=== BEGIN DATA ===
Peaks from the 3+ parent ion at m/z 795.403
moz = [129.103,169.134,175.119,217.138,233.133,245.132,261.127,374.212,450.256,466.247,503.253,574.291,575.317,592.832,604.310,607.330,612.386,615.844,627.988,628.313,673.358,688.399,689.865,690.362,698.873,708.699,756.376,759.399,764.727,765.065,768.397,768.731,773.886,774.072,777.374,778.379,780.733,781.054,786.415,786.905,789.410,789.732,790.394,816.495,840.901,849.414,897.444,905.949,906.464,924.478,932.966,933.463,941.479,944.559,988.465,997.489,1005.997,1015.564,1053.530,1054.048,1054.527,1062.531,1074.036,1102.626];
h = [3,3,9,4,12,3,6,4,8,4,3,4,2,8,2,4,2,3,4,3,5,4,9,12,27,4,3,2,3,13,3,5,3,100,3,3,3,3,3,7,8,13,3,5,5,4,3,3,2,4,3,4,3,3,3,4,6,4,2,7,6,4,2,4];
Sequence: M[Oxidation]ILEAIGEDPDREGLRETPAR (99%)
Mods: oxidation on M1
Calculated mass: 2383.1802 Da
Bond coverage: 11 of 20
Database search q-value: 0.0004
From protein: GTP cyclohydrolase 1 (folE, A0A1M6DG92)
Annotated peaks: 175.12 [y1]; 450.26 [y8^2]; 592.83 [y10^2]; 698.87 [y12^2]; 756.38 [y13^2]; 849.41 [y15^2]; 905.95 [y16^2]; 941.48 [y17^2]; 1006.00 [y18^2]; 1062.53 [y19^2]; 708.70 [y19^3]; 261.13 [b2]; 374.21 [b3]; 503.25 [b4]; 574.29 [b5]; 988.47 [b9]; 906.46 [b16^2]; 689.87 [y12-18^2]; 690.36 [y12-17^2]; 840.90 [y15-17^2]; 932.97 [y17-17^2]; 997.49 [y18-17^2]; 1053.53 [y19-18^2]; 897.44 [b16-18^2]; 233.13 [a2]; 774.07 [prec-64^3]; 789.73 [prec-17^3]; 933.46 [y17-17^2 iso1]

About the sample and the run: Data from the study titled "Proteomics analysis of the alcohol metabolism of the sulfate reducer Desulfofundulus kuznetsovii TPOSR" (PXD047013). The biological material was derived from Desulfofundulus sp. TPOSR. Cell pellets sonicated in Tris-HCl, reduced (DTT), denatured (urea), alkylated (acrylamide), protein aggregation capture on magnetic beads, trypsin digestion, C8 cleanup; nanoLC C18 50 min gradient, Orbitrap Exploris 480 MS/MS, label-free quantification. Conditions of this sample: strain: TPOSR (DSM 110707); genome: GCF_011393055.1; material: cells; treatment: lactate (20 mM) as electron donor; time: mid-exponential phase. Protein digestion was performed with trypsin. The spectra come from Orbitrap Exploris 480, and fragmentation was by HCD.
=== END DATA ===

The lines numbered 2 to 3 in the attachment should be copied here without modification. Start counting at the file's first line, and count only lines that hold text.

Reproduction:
moz = [129.103,169.134,175.119,217.138,233.133,245.132,261.127,374.212,450.256,466.247,503.253,574.291,575.317,592.832,604.310,607.330,612.386,615.844,627.988,628.313,673.358,688.399,689.865,690.362,698.873,708.699,756.376,759.399,764.727,765.065,768.397,768.731,773.886,774.072,777.374,778.379,780.733,781.054,786.415,786.905,789.410,789.732,790.394,816.495,840.901,849.414,897.444,905.949,906.464,924.478,932.966,933.463,941.479,944.559,988.465,997.489,1005.997,1015.564,1053.530,1054.048,1054.527,1062.531,1074.036,1102.626];
h = [3,3,9,4,12,3,6,4,8,4,3,4,2,8,2,4,2,3,4,3,5,4,9,12,27,4,3,2,3,13,3,5,3,100,3,3,3,3,3,7,8,13,3,5,5,4,3,3,2,4,3,4,3,3,3,4,6,4,2,7,6,4,2,4];